Higher College Tuition? Look at Administrative Bloat

BOSTON ( TheStreet) -- The average rate of college tuition and fees in the United States has increased 440% in the past quarter-century, with an increase of 70% in just the past decade. There has been a lot of speculation about causes, and a report released this month by the nonprofit Delta Cost Project tries to shed some light.

According to the report, Labor Intensive or Labor Expensive: Changing Staffing and Compensation Patterns in Higher Education , the exponential growth of the higher ed workforce is at least partly to blame for the rising cost of college.

The report finds that the number of non-faculty staff positions at colleges and universities rose 28% between 2000 and 2012. The bulk of these positions (accounting for 20% to 25%) have been administrative, with the biggest growth in student services. The report contends that the increasing cost of college can also be correlated to the associated benefits packages for these staff positions and declines in state funding.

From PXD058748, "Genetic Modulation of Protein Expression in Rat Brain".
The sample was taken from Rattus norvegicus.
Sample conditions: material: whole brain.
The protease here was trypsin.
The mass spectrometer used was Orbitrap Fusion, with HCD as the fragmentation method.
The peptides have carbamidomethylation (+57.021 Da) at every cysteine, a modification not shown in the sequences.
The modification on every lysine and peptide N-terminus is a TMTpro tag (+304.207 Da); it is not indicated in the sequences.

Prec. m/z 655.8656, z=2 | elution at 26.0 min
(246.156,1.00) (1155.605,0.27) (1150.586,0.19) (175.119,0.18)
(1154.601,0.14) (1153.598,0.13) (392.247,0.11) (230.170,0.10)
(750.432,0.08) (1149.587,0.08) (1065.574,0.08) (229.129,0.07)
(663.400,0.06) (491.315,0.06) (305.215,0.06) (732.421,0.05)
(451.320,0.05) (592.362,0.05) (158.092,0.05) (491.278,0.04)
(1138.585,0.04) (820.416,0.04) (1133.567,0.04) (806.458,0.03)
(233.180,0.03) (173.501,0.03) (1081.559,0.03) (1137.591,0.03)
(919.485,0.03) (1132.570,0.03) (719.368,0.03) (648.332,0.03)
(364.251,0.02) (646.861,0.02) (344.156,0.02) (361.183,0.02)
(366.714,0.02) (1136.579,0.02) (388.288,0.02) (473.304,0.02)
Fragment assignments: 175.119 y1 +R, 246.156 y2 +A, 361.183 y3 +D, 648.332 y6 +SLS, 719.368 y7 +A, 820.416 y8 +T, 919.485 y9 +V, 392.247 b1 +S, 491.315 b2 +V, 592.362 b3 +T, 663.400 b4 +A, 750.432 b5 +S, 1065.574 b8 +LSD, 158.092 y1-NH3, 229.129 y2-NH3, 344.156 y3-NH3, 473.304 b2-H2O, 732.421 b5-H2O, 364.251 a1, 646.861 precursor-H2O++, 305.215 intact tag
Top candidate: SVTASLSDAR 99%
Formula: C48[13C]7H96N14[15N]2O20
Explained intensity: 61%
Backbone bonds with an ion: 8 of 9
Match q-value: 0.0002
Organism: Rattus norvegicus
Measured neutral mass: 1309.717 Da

"When we look at the growth in administrative staff, it's the hiring for new professional support positions -- such as business analysts, counselors, admissions staff -- rather than executive positions that's driving the increase in these types of jobs," says Donna Desrochers, principal researcher at the Delta Cost Project and an author of the report.

What is not driving up the price of college: faculty wages. The project found that over the past decade faculty wages have remained essentially flat. Not only that, but many full-time faculty positions have been replaced by part-time adjuncts, who now make up about 76% of college-level instructors in the U.S. This is especially the case at public colleges.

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